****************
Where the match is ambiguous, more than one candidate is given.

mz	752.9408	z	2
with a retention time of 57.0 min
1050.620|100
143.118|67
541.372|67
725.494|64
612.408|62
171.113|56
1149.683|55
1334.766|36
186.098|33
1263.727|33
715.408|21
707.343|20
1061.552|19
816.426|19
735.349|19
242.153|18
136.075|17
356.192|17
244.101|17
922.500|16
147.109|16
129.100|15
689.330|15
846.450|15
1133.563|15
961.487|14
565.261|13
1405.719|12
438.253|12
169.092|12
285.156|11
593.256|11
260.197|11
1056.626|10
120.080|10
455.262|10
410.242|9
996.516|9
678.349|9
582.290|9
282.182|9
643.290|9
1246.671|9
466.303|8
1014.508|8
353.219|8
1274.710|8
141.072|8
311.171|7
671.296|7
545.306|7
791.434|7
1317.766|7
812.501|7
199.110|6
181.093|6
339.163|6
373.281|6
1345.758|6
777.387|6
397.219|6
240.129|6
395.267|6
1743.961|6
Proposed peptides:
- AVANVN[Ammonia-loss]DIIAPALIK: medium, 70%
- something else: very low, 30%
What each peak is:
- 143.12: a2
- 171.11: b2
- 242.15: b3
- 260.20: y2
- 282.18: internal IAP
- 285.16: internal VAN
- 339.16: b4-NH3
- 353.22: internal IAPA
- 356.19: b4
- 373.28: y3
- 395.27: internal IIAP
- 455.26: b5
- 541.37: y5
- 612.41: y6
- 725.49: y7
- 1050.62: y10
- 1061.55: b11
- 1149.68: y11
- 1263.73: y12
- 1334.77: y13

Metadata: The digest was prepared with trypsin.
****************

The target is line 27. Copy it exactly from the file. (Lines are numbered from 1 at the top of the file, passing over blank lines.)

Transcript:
846.450|15